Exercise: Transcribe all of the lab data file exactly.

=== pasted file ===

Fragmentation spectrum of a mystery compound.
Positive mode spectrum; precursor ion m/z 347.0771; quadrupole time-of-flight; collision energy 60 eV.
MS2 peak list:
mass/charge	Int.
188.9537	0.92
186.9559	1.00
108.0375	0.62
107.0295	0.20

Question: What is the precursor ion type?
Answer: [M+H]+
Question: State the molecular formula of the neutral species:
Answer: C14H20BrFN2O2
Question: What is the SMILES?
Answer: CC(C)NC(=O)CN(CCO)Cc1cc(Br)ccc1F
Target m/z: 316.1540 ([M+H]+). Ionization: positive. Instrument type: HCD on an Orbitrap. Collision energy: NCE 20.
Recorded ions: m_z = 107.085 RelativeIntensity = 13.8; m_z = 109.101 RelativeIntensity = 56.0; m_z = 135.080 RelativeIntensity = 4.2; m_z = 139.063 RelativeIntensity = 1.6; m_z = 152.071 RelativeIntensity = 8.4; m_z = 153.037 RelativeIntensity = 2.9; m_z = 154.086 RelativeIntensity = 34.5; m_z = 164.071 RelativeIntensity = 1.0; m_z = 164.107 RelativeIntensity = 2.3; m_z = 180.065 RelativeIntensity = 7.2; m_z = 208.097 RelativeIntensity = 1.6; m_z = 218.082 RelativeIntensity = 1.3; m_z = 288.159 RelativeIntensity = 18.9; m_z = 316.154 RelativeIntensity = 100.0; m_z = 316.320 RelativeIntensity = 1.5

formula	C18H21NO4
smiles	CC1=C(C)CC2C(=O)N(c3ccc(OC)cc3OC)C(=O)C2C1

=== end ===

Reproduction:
Fragmentation spectrum of a mystery compound.
Positive mode spectrum; precursor ion m/z 347.0771; quadrupole time-of-flight; collision energy 60 eV.
MS2 peak list:
mass/charge	Int.
188.9537	0.92
186.9559	1.00
108.0375	0.62
107.0295	0.20

Question: What is the precursor ion type?
Answer: [M+H]+
Question: State the molecular formula of the neutral species:
Answer: C14H20BrFN2O2
Question: What is the SMILES?
Answer: CC(C)NC(=O)CN(CCO)Cc1cc(Br)ccc1F
Target m/z: 316.1540 ([M+H]+). Ionization: positive. Instrument type: HCD on an Orbitrap. Collision energy: NCE 20.
Recorded ions: m_z = 107.085 RelativeIntensity = 13.8; m_z = 109.101 RelativeIntensity = 56.0; m_z = 135.080 RelativeIntensity = 4.2; m_z = 139.063 RelativeIntensity = 1.6; m_z = 152.071 RelativeIntensity = 8.4; m_z = 153.037 RelativeIntensity = 2.9; m_z = 154.086 RelativeIntensity = 34.5; m_z = 164.071 RelativeIntensity = 1.0; m_z = 164.107 RelativeIntensity = 2.3; m_z = 180.065 RelativeIntensity = 7.2; m_z = 208.097 RelativeIntensity = 1.6; m_z = 218.082 RelativeIntensity = 1.3; m_z = 288.159 RelativeIntensity = 18.9; m_z = 316.154 RelativeIntensity = 100.0; m_z = 316.320 RelativeIntensity = 1.5

formula	C18H21NO4
smiles	CC1=C(C)CC2C(=O)N(c3ccc(OC)cc3OC)C(=O)C2C1